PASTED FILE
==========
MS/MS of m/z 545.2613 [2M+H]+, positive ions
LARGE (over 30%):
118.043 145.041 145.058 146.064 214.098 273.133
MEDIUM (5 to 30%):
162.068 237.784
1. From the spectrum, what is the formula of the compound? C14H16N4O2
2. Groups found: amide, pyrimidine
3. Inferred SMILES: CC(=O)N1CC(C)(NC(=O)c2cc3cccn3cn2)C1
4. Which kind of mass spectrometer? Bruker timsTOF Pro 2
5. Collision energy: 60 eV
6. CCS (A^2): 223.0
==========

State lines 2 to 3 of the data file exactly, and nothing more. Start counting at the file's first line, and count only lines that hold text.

LARGE (over 30%):
118.043 145.041 145.058 146.064 214.098 273.133